Posted February 2, 2012 7:54 am by with 1 comment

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Tumblr is categorized as a social blogging site. That’s a nice title until you realize that there are 42 million Tumblr sites that are generating content (I hope they are not counting my account that I have done nothing with). One would hope that there is something of worth is going on in a community that big.

Combine this with the fact that Tumblr is a free service that needs to turn all of those accounts into revenue and your thoughts probably go to advertising. But how and where? Well Tumblr thinks it may have a solution. Of course, in the name of journalistic integrity the “a” word is not mentioned but we are smart enough to read between the lines.

The New York Times reports

The popular social blogging site Tumblr is hiring writers and editors to cover the world of Tumblr.

Chris Mohney, a senior vice president for content at BlackBook Media, will be the site’s editor in chief. Jessica Bennett, a senior writer and editor at Newsweek and The Daily Beast, will be the executive editor and, she said, a kind of Tumblr correspondent.

“Basically, if Tumblr were a city of 42 million,” Ms. Bennett said, referring to the number of Tumblr blogs that exist, “I’m trying to figure out how we cover the ideas, themes and people who live in it.”

The talk is trying to keep people on the sites longer. While that’s a nice metric that will not pay the bills. How can they monetize the free service? There’s that “a” word again. It’s inevitable, isn’t it?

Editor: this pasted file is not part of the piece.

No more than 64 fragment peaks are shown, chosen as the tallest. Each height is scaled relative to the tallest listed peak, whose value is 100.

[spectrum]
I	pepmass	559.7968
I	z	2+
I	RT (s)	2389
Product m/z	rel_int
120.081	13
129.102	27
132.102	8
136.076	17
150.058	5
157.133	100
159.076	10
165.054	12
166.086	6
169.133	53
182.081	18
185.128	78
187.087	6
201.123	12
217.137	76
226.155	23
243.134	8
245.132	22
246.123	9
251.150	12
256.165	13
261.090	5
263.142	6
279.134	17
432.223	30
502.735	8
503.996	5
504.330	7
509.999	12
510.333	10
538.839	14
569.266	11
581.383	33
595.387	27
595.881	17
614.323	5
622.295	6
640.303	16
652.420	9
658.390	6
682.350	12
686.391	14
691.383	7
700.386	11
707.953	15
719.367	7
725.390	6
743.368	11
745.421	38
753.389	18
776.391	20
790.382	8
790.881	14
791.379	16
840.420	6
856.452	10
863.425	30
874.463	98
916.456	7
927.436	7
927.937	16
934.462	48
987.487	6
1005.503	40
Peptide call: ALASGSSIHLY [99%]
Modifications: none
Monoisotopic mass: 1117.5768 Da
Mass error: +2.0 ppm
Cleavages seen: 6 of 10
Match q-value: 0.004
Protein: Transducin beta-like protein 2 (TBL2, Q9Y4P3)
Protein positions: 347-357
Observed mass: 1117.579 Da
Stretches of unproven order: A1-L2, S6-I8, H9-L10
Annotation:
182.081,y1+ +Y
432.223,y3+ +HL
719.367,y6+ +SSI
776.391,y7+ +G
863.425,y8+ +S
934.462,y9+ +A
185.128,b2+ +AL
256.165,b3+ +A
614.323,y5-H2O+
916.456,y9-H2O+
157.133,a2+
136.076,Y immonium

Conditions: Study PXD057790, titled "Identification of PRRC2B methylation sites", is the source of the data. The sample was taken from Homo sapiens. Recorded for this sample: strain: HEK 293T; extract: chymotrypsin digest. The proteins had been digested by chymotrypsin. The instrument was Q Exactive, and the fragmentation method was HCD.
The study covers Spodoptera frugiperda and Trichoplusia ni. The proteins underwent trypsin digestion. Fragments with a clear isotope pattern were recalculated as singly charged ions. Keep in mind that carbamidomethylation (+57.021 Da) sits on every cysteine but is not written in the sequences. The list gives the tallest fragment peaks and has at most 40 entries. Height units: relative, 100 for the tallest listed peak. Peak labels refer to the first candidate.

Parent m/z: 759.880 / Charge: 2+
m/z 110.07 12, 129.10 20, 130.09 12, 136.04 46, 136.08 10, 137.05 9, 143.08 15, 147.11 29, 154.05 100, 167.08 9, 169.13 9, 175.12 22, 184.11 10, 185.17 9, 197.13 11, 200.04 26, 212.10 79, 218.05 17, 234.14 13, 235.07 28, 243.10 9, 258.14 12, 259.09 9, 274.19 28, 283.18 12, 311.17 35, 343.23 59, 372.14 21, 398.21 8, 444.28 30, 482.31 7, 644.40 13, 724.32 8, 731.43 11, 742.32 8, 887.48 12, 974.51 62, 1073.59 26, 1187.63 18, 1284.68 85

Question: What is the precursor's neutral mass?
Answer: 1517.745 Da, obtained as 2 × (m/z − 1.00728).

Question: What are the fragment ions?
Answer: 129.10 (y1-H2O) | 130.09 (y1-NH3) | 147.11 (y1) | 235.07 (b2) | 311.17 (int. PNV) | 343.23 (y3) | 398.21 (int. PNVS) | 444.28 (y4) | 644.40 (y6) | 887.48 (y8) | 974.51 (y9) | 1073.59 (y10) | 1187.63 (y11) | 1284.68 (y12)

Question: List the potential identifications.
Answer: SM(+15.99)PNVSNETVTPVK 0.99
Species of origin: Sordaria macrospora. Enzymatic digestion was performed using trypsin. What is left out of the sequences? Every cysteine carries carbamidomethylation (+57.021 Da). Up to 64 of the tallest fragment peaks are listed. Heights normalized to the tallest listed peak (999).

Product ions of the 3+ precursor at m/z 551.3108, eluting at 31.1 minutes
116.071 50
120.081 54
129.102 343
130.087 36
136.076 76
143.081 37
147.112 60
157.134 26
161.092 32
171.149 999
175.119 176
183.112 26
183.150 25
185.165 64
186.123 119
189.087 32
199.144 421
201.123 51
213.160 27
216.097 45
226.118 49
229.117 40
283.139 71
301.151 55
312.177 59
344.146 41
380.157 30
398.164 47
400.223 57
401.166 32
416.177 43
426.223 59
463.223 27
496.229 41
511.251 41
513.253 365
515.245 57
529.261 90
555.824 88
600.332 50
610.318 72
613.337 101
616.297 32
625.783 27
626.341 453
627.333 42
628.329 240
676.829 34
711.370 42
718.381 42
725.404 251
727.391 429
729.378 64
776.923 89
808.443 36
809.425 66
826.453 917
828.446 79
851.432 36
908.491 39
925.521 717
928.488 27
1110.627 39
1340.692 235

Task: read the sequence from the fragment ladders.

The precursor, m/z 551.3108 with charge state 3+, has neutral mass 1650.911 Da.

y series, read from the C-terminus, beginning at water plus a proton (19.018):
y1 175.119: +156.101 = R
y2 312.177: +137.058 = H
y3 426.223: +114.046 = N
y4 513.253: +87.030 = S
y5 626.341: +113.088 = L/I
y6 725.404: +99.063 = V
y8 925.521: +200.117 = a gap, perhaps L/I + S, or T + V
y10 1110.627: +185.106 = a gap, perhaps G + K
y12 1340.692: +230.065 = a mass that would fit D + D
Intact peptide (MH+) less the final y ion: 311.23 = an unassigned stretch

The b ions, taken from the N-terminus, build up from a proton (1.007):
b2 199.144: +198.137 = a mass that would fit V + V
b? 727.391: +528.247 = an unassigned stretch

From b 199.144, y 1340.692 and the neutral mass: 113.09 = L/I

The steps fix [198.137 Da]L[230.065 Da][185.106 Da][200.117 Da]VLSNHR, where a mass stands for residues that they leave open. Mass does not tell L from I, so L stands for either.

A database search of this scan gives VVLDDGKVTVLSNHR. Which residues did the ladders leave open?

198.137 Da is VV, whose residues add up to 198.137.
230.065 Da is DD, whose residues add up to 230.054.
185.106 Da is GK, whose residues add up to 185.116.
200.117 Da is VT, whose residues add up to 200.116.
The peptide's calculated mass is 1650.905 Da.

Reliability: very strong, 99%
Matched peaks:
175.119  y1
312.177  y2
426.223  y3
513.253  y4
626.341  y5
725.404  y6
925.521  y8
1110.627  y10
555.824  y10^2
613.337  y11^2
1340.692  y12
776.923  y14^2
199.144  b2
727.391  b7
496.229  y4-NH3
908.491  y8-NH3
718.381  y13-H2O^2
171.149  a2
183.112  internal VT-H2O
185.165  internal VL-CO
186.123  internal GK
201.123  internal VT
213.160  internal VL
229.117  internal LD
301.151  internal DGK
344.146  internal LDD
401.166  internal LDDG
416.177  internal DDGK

One can’t blame any business for trying to make money. After all, these free services that we all love to use and criticize are not public services. They are businesses. It’s making the move from free to “we need to make some money” model that seems to trip up most businesses like Tumblr.

So why does this happen? Companies like Tumblr have a hyper sensitivity to the relatively small minority of users that will cry foul when something of a commercial nature (that is generated by Tumblr not other Tumblr users) appears on the site. This content aggregation and curation model only makes sense if there is a revenue component to it. Tumblr will need to show some backbone during any transition because there will be whiners. It’s the Internet after all and people are curious in that they feel they can be outraged when things that are free to them change their little comfort zone. It’s not a healthy environment but it is very real.

Regardless of the ultimate goal, Tumblr’s new hires must have taken PR courses when they can produce the following

Mr. Mohney said that the forthcoming content will market Tumblr by highlighting how the site is being used, but, he added, “fun, cool, compelling and organic creation will go a lot further towards demonstrating the potential of this nascent creative population than simplistic or forced attempts at corporate boosterism.”

Ms. Bennett, when asked what statement Tumblr was making by bringing her and Mr. Mohney on board, said, “Tumblr is basically hiring a staff to celebrate creativity and innovation. How many companies can say that?”

That’s very nice Ms. Bennett but creativity and innovation don’t pay the bills. How will Tumblr make money from something like this is the real question. Any thoughts?

  • Cynthia Boris

    If they’re going to put up their own content pages, then they could sell ads and sponsorships for just that page – might work for awhile. But in the end, Tumblr is the graphic version of Livejournal, so it’s bound to go into the freemium model. Don’t pay and get ads, pay and you’re ad free.

    They’ll lose some people but if they keep the prices reasonable, it should work because their blogging model is unlike anything you find anywhere else on the web.